Anyone raised on MAD Magazine in the 1970s and 1980s has taken in enough “New York City is a dingy, dangerous hellhole” gags to last a lifetime. The NYC Scouting blog described it very well a few years back:
“I really came to be enchanted by [New York City] through the pages of MAD, in which it was depicted as a place of extremes. The subway was a place to get killed. Times Square was a primal circus, while Fifth Ave was full of elitist ultra-rich snobs. Greenwich Village was home to wackos, hippies, and wannabe bohemians, while a jog in Central Park was less a workout and more a way of escaping the mugger chasing you.”
It’s interesting that “Scout” (a.k.a. Nick Carr) was so enchanted by this depiction; I suspect for most people the incessant talk of muggers and gridlock and rats and cockroaches was a horrible turnoff. A classic of the “I Hate NY” genre was the 1970 Neil Simon movie The Out-of-Towners, an annoying one-note cinematic experience in which Jack Lemmon and Sandy Dennis play visitors from “Twin Oaks, Ohio” who can’t travel the space of a block without 18 terrible things happening to them. Quite a few years later, around the time of Bernhard Goetz, there was the astonishing “Runaway” episode of The Facts of Life in which Tootie couldn’t spend a half-hour in midtown without having her coat and wallet stolen and becoming the target of a pimp’s malign scheme. Either way, the problems and dangers were overstated in 1970, 1975, 1983—it’s always overstated.
Some classic humor about the New York experience from MAD Magazine
If New York was suffering from a negative image, it’s possible they had nobody to blame for it but themselves, at least judging from this astounding PR campaign from 1975 that Gothamist spotted on Reddit. ““WELCOME TO FEAR CITY” trumpeted the cover, “A Survival Guide for Visitors to the City of New York.” Just in case you had missed the point, the designers put a big, scary skull on the cover.
At the time, New York was suffering a budget crisis so serious that the city actually was facing bankruptcy, which obviously affected the funds the city had available to pay, for instance, law enforcement personnel. I’m legally required to quote here the legendary headline the New York Daily News ran on October 30, 1975, after President Gerald Ford stated that he would veto any bailout funds for New York: “FORD TO CITY: DROP DEAD.”
Already in the second paragraph of the pamphlet you can see some serious scaremongering going on, and it’s not difficult to see the actual purpose behind the pamphlet:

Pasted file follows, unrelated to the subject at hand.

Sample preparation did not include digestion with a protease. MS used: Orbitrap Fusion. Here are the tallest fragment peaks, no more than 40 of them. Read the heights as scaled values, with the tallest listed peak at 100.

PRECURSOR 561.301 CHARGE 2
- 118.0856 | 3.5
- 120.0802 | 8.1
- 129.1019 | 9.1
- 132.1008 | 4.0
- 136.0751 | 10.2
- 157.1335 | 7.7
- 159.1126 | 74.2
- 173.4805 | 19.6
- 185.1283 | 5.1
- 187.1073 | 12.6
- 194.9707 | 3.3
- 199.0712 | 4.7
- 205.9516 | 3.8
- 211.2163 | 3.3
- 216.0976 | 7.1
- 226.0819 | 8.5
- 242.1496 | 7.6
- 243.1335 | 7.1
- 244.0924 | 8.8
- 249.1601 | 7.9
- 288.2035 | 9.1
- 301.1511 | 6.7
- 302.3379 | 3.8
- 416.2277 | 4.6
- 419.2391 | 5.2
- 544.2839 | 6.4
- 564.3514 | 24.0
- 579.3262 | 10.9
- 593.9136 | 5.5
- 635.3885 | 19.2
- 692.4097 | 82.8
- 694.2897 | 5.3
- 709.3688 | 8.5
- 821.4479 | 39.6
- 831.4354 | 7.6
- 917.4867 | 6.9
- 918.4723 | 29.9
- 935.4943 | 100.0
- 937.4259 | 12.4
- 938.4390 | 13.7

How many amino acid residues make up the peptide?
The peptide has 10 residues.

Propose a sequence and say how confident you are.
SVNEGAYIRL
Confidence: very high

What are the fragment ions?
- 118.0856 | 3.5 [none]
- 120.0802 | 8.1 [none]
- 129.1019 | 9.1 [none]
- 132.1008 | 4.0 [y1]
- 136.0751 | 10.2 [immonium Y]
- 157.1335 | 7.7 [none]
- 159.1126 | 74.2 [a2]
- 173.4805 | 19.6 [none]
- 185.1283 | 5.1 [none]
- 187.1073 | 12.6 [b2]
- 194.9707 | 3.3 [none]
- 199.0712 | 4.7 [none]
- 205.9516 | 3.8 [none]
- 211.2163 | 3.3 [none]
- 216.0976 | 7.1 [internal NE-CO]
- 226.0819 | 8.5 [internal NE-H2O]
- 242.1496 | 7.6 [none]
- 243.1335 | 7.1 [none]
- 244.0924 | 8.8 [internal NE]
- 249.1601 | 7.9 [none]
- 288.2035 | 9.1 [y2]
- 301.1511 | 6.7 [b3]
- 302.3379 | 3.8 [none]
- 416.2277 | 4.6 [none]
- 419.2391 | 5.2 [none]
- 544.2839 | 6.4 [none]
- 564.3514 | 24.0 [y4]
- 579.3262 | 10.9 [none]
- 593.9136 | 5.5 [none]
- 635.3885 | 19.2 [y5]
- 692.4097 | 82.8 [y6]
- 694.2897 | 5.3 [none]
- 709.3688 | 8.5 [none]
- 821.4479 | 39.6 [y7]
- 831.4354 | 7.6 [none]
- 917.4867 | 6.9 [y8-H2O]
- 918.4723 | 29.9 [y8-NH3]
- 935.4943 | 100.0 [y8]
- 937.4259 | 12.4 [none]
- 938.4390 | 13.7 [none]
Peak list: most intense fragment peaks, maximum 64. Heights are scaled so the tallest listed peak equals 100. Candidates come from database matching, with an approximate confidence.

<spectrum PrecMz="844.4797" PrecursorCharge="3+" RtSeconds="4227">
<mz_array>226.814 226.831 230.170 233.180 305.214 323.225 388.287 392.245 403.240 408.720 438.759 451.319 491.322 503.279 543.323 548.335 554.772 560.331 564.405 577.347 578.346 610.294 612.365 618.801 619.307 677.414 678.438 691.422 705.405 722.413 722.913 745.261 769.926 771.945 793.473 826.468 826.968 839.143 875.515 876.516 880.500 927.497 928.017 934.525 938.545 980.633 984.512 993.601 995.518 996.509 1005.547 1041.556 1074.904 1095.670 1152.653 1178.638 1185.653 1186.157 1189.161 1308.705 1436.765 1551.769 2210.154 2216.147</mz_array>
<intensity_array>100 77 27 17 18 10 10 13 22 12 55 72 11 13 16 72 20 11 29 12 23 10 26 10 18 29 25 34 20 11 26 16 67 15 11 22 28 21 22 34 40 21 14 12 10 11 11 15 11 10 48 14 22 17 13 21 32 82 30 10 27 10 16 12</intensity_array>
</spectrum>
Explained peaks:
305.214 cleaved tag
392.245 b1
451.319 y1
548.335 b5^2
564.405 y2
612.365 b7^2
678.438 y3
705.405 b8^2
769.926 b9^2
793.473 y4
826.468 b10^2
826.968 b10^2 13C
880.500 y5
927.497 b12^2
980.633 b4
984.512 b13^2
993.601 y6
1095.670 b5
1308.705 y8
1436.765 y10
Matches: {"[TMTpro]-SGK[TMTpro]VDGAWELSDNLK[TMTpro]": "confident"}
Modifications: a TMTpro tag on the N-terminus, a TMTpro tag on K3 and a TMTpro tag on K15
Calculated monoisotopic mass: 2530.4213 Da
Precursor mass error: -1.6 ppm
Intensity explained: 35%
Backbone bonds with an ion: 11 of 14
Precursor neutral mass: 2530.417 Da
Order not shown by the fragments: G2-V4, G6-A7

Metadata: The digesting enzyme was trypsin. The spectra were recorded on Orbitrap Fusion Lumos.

“Mayor Beame is going to discharge substantial numbers of firefighters and law enforcement officers of all kinds. By the time you read this, the number of public safety personnel available to protect residents and visitors may already have been still further reduced. Under those circumstances, the best advice we can give you is this: Until things change, stay away from New York City if you possibly can.”
Nice city you got here. Would be a shame if anything were to happen to it…..
This pamphlet was cooked up by the, ahem, “Council for Public Safety,” which was practically synonymous with the police, firefighters and other unions. One can see in it a chilling reminder of the controversies in which the NY Police Department is currently embroiled, defiantly dissing the new liberal mayor, Bill de Blasio. After the shocking death of Staten Island resident Eric Garner at the hands of the police and the all-too-predictable non-indictment of its perpetrators, the excesses of the police have become a topic of discussion all over the nation, and the NYPD is right at the center of that debate. The police must always justify its existence (or the perks it receives for dangerous work), and will always, entirely paradoxically, point to the high crime that it is ostensibly supposed to prevent as a scary image of a world without the police. Just a few days ago the NYPD was engaging in a stealth “strike while getting paid” in which they refused to issue tickets and the number of arrests plummeted.
But the really scary thing is—New York City (or at least Manhattan) in 2015 is tremendously affluent—Millionaire Island—and the crime rate, however you want to measure it, is sharply down from the 1970s peak. But in the intransigence of the NYPD, who have dissed de Blasio (elected by 73% of NYC’s citizenry) in two consecutive NYPD funerals, you can see the implicit claim, over and over and over again, that without us, without the NYPD, the residents of New York face an urban jungle of chaos and crime. The 1970s may have seen an unfortunate high point in New York’s crime and squalor, but ultimately, there’s no such thing as a city too safe for the police not to make that claim.